And the winner is: - not a German film in sight, although there were several excellent candidates in competition. For example, TRANSIT should have won easily. Directed by Christian Petzold, it opens at the beginning of World War II when German troops occupy France, right outside Paris. People are “in transit,” hoping to board a ship to escape from various fates which might await them. Many go to the harbor city of Marseille, which they can enter only if they prove that they have the correct papers to move on to another country such as Mexico. As a result, these refugees line up outside the Mexican and other consulates and await a turn to settle the problems of fleeing the country. George (Franz Rogowski) has a good chance, since he has taken over the identity of a friend named Weidel, who committed suicide when faced with too many problems. Weidel was a writer (George has his unpublished manuscript in his luggage) and, most important, he had a transit visa for himself and his wife. While in Marseille, George visits Melissa and her daughter Driss (excellently played by Lilien Batmann). Melissa’s husband Heinz died while trying to flee. However, most important, George meets another woman: Marie (Paula Beer) and they fall in love. Gradually we learn that Marie is desperately seeking her husband who has disappeared. Who is this husband? Naturally, it is Weidel, the person, whom George is impersonating in order to leave the country.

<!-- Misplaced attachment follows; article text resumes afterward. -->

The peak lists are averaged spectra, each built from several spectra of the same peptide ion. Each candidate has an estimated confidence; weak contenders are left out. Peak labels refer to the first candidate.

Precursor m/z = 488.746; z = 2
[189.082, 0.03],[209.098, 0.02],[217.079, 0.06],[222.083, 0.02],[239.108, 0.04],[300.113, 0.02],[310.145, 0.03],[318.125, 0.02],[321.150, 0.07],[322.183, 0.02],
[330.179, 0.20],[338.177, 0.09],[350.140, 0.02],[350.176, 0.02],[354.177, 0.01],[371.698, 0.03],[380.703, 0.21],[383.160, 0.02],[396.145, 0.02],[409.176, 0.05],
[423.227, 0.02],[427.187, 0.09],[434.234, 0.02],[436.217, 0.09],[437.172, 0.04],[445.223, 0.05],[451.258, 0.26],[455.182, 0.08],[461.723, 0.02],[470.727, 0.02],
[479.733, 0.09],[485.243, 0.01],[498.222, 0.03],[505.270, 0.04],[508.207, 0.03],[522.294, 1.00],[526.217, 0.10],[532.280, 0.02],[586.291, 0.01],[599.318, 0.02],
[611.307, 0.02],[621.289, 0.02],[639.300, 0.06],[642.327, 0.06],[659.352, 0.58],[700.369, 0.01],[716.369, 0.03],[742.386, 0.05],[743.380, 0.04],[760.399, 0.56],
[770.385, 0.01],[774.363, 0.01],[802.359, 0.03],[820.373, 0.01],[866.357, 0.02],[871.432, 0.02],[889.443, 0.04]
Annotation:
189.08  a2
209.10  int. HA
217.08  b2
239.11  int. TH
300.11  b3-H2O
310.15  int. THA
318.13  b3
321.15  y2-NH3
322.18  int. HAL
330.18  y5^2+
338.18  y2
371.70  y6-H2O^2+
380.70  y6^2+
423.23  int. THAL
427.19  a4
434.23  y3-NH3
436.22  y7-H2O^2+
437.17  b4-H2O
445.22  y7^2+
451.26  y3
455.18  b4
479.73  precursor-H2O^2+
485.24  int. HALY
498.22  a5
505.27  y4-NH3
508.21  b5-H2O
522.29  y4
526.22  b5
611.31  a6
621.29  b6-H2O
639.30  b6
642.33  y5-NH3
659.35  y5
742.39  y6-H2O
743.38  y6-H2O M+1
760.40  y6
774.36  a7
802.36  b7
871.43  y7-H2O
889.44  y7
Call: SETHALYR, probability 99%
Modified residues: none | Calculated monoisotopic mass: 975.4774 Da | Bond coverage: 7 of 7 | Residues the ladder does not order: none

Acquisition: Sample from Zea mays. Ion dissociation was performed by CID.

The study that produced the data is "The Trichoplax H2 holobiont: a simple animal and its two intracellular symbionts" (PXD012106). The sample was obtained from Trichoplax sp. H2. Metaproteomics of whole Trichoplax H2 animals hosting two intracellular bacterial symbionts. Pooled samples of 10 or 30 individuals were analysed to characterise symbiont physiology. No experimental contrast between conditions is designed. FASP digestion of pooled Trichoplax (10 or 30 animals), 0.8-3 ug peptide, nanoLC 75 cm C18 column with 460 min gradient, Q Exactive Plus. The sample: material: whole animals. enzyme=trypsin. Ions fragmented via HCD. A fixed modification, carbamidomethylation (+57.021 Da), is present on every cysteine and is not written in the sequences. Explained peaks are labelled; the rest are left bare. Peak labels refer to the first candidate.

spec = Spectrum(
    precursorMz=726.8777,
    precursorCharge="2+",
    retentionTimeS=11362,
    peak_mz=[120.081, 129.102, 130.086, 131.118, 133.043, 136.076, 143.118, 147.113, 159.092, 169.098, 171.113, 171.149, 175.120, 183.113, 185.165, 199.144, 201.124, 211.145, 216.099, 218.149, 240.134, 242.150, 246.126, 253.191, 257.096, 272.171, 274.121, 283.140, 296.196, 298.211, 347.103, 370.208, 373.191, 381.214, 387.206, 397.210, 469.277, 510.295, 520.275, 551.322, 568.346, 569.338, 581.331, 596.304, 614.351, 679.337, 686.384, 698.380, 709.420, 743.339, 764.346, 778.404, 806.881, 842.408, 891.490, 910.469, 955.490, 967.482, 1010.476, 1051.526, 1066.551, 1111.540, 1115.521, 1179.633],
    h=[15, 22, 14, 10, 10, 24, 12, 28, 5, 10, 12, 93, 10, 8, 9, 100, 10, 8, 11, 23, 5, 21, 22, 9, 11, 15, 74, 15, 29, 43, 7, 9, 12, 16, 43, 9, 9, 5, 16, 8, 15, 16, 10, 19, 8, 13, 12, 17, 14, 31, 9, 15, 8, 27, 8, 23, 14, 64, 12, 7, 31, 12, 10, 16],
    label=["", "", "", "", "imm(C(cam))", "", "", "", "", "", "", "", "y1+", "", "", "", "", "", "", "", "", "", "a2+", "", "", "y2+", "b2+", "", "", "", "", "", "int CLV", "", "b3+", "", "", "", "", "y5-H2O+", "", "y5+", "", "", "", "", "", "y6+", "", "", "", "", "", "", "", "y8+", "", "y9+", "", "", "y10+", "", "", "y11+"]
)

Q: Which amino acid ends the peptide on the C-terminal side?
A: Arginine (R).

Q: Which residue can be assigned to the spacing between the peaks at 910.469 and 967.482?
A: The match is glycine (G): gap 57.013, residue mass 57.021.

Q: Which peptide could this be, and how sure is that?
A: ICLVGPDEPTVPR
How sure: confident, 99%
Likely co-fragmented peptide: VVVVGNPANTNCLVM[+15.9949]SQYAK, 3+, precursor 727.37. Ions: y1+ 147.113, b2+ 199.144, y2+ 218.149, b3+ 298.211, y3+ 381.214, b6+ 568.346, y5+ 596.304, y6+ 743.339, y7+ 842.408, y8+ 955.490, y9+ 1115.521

Confusing at times: all about leaving or, maybe, being left? Perhaps this isn’t really about refugees, although it is a pertinent topic, considering the large numbers which have amassed in Germany. Based on the 1944 book by Anna Segher who had similar experiences, having fled to Mexico during the war, perhaps it’s really a love story. The main musical background is the song “Road to Nowhere” by Talking Heads, which tells the story perfectly in a nutshell.
This showed towards the beginning of the festival. Towards the end was another excellent German film called IN DEN GÄNGEN (which translates to “In the Aisles.”) by Thomas Stuber. Almost all of the action takes place with workers in a wholesale warehouse, much like the METRO store in Hamburg, where workers stack boxes on shelves or collect objects to be sold. This is definitely hard physical labor for little money. Christian (Franz Rogowski) is new, and as he becomes acquainted, we also become acquainted with his co-workers as he tries to find his way into this job of travelling up and down long aisles on foot or behind a forklift truck (for which he has to pass a test to get the license to drive). Bruno teaches him the ropes; he falls in love with Marion (although she is married and later falls ill). She calls him “Frishling” or newbie. This takes place in former Eastern Germany and probably is more real than we imagine. I am still curious where the idea for this story came from. Here, again, one song summarizes it all: the black spiritual “A True Friend is Hard to Find” by Son House.
Two films which should have won prizes. The star in both cases is actor Franz Rogowski. He represented Germany this year as one of nine “European Shooting Stars.” Just 32 years old, he originally comes from Freiburg and has been on stage in Hamburg’s Thalia Theater. He started out with a supporting role in the film Victoria which won prizes at the 2015 Berlinale and went on to act in leading and supporting roles, then to appear twice at this 2018 Berlinale, as well as in a new film: Lux – Krieger des Lichts. Rogowski is unique in that he isn’t your typical pretty boy. He even has a slight cleft palate, although that is not a distracting factor in his speech, which he does easily in German, English, and Italian.